Childhood memories of India

Boarding the train to India was the best part of the year for us. I am Pakistani but Indian at heart.

Hiba Naeem October 21, 2013
In the early 80s my parents, who were both Indians, settled in Pakistan and got married. Yet, somehow they never left India behind and thus began our annual tradition of travelling to Rampur, India each summer. As toddlers, my siblings and I loved the feeling of crossing the Wagah Border. We used to grin and wave at the Sikhs guarding the border who stood there tall and proud, flaunting their grand horses. And how can I forget the petrichor as we passed by the vast, barren fields - it was truly beautiful.

For my parents, India was a safe haven – their salvation where they returned just to breathe in the air of their childhood. However, it wasn’t until later, that I realised India was their escape; it was their retreat to a wonderful world of childhood memories that had now become ours too.

Enroute to India, we devoured daal chawal and bhaji with gusto. Every now and then when we got off at stations, my mother used to make us sit on our luggage, tugging on to us and making sure we were within an arm’s distance from her.

Along the way we would giggle and exchange stories with our newly made Indian friends who would share incredible and unknown facts about India's infamous landmarks. Awestruck, with our mouths full of bhel puri and lemo pani, we would yearn to visit them all.

Our conversations would go like:
"Aur batao bhaya, aur kia kia hai daikhnay ko?"

(Tell us more brother, what else is there to see in India?)

Ever so inquisitive, we would shower them with our queries and stories of our own. Some of them went like:
"Humari dadi bhi Shimla se theen, kia khoobsurat pahar, kia manzar hai wahan ka!"

(My grandmother was from Shimla too, what a beautiful hill station it is, what a view it has!)

The passengers would share their stories with my parents as well - Indian or Pakistani was a fact that remained irrelevant in all conversations. My teary-eyed mother would sit and nod silently, longing to return to Nenetal and Shimla.

A distant view of the hills near Rampur and my mother walking down the stairs. Photo: Hiba Naeem

Thus became the annual, seasonal ritual of escaping to India and it was such an important part of our lives. It was, perhaps, even the most awaited season of the year. We would relish every moment of it, from the rowdy, heart warming Punjabi families to the coy Rajistani girls, each one with their own tale to tell.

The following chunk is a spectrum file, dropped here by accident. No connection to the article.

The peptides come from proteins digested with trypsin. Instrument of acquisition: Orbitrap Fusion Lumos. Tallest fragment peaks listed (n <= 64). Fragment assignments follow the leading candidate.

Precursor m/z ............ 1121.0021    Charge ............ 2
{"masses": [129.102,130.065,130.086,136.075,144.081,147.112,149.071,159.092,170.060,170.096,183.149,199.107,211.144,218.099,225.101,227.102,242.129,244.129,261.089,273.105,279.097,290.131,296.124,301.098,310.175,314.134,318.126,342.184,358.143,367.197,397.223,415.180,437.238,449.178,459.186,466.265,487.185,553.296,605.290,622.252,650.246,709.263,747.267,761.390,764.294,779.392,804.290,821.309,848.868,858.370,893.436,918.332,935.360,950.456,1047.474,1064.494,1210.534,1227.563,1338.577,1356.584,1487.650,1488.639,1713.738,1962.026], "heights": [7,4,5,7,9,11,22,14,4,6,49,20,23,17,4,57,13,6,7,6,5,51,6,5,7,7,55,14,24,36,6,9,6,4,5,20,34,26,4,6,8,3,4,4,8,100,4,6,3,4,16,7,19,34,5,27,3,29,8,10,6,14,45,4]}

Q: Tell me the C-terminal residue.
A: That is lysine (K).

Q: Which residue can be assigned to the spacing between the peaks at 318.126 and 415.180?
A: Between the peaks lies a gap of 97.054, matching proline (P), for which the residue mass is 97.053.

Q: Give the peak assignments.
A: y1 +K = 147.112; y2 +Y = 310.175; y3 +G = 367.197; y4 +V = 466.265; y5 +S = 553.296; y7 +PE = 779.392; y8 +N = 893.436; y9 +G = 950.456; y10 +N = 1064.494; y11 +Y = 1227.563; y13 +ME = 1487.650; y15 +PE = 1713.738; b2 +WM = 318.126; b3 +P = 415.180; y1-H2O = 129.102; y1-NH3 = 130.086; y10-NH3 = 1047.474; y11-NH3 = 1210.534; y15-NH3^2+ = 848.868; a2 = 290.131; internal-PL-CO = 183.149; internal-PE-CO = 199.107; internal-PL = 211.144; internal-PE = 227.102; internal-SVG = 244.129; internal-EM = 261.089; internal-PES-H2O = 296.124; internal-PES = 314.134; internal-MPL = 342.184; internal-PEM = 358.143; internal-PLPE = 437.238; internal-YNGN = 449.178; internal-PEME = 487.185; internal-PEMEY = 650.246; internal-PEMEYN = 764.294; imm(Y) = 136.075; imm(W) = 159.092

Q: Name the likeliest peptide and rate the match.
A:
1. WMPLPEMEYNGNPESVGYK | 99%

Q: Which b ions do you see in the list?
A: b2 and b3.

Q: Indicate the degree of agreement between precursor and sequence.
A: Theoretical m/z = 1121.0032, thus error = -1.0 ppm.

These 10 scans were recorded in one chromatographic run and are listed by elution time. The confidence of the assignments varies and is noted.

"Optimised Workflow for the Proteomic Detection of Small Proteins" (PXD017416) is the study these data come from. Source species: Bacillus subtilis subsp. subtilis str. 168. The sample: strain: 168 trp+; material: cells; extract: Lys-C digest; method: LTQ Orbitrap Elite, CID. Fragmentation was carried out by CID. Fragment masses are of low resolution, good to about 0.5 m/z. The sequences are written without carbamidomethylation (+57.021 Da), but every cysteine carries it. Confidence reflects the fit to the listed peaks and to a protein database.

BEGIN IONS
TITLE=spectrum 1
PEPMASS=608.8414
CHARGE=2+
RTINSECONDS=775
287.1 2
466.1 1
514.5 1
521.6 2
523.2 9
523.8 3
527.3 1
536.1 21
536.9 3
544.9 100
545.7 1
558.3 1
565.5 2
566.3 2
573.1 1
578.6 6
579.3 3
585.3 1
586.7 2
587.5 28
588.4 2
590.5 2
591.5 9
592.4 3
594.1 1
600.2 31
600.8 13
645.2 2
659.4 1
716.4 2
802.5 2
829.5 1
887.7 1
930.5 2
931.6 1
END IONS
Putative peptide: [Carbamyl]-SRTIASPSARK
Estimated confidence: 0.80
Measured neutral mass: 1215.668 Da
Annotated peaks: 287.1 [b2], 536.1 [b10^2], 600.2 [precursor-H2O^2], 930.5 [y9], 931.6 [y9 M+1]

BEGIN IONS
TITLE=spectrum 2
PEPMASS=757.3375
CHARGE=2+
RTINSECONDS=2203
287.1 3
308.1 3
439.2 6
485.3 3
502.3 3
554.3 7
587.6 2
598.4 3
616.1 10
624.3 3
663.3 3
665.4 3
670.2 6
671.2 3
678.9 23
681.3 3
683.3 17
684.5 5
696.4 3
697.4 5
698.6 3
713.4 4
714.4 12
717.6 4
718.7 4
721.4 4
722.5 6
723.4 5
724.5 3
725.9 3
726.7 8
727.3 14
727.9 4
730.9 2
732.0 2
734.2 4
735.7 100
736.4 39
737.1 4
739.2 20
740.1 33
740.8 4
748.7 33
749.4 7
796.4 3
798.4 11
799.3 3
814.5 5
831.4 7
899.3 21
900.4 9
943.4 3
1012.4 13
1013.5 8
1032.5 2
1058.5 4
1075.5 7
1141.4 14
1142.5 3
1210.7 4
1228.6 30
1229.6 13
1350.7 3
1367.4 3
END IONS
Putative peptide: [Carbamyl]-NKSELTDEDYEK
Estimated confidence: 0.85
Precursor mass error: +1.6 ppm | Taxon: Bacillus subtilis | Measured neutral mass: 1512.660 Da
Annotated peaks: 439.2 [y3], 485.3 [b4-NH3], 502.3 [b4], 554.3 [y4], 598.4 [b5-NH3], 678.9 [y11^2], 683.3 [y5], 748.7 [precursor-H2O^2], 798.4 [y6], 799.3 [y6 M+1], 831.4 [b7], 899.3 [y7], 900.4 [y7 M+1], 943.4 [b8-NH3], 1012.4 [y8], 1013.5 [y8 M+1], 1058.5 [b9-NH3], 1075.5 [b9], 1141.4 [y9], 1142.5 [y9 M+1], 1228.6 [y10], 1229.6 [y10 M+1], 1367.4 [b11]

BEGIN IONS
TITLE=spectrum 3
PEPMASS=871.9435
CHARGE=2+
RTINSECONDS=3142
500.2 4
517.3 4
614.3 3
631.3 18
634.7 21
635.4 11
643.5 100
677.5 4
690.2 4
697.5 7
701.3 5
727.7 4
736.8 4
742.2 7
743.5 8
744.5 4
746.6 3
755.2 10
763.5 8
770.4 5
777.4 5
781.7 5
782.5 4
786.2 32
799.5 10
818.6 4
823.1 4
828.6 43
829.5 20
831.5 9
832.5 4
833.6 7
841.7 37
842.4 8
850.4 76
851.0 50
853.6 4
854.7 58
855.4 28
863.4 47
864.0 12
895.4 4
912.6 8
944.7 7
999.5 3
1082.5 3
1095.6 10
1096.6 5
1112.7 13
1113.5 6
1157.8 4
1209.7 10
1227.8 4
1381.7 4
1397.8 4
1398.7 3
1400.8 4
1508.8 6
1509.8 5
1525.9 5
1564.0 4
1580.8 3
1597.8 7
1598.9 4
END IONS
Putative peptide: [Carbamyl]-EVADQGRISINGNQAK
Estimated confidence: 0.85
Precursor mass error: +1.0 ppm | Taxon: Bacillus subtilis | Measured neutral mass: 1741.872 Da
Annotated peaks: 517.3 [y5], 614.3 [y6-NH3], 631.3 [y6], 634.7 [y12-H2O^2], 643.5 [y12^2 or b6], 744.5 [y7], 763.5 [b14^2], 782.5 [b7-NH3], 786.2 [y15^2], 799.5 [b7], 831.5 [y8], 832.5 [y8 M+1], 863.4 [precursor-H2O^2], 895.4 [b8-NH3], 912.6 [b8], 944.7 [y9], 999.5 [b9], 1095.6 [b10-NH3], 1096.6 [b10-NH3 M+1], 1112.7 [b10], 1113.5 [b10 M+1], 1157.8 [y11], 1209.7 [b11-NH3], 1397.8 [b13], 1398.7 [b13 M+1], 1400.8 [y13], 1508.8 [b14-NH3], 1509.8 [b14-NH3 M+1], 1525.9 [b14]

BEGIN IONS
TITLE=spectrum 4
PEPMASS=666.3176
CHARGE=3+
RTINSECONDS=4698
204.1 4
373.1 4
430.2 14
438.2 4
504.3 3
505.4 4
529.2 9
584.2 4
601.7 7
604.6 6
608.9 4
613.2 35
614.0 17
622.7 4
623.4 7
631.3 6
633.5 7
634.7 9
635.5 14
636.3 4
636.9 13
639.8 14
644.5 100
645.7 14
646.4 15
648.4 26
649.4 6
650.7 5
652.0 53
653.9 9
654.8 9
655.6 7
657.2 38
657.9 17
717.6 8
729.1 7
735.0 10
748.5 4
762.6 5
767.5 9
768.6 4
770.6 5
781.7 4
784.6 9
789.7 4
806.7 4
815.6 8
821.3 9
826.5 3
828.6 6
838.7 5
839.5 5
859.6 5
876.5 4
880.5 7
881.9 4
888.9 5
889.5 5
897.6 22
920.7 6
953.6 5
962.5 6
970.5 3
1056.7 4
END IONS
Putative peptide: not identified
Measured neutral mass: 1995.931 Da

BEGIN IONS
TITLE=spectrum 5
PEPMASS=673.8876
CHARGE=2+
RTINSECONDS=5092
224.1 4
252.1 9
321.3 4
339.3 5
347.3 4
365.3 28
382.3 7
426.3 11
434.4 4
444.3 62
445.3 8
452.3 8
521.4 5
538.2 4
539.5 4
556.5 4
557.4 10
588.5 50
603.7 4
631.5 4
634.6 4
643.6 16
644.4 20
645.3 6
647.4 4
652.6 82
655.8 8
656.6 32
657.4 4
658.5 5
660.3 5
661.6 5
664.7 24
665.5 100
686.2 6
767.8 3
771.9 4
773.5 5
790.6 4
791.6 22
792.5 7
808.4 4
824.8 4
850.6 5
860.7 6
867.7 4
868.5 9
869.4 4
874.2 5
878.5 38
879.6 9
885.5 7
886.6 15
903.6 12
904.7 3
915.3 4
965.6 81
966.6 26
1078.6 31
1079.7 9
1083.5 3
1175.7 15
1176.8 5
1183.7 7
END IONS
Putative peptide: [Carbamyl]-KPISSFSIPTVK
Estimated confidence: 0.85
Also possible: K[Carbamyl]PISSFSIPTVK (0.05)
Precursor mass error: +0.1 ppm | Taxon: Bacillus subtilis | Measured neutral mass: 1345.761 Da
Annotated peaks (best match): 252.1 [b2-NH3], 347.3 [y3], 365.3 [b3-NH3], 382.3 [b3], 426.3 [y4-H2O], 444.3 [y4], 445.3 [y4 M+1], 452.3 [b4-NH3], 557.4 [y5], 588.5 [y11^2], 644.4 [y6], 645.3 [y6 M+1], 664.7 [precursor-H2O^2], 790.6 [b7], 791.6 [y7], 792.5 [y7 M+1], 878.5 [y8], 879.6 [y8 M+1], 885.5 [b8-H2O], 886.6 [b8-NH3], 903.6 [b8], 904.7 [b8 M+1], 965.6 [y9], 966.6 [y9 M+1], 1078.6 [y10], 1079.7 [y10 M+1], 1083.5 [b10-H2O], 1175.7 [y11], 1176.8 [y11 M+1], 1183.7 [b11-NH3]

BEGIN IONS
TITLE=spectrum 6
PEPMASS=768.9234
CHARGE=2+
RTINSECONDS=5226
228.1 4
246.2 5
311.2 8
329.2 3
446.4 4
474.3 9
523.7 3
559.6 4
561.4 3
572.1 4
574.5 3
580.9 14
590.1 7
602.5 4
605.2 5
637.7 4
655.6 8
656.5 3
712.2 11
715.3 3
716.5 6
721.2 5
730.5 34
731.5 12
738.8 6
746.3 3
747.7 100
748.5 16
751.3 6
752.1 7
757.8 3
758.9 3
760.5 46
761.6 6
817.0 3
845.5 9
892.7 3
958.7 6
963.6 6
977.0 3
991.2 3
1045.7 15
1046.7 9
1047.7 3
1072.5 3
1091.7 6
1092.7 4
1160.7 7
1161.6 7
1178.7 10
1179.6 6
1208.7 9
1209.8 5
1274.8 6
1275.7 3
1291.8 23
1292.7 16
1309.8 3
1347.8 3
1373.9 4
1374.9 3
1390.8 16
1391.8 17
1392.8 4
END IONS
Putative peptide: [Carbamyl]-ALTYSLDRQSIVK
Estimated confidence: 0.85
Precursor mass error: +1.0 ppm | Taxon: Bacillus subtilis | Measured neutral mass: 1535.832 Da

With swiftly got used to complete strangers inviting 'Pakistani bhai bhain' to their weddings, and so went their hospitality on and on...

My uncle's wedding in 2001 in India. Photo: Hiba Naeem

My Khala's wedding in Rampur, India. Photo: Hiba Naeem

In retrospect, we fondly remember our visits to India with watery eyes and heavy hearts. We remember boasting about our vacation to the motherland to our friends and family in Pakistan - as if our sun kissed faces, 'narial ki batya' (dry coconuts), chunri k dupattay were not souvenirs enough of our obviously great trip.

Though we are Pakistani, we felt as Indian as our parents and leaving India was as hard for us as it was for them - each time. Bidding adieu while promising to return, our hearts never failed to twitch while we silently confessed with a proud glow on our faces,
“Hum bhi Indian he hain bhai!”

(We are Indian too, mate!)

If ever it were possible for a Pakistani to love India, my family and I are living proof and believe me, there are those on the other side of the border who feel the same way about Pakistan too.

Here is hoping that the leadership of India and Pakistan allow us to be united, because at heart, we are all family.
Hiba Naeem Currently an undergraduate who is pursuing her degree in English Literature with a minor in European History and Mass Communications at University of Karachi. She aspires to be a Journalist and loves to travel.
The views expressed by the writer and the reader comments do not necassarily reflect the views and policies of the Express Tribune.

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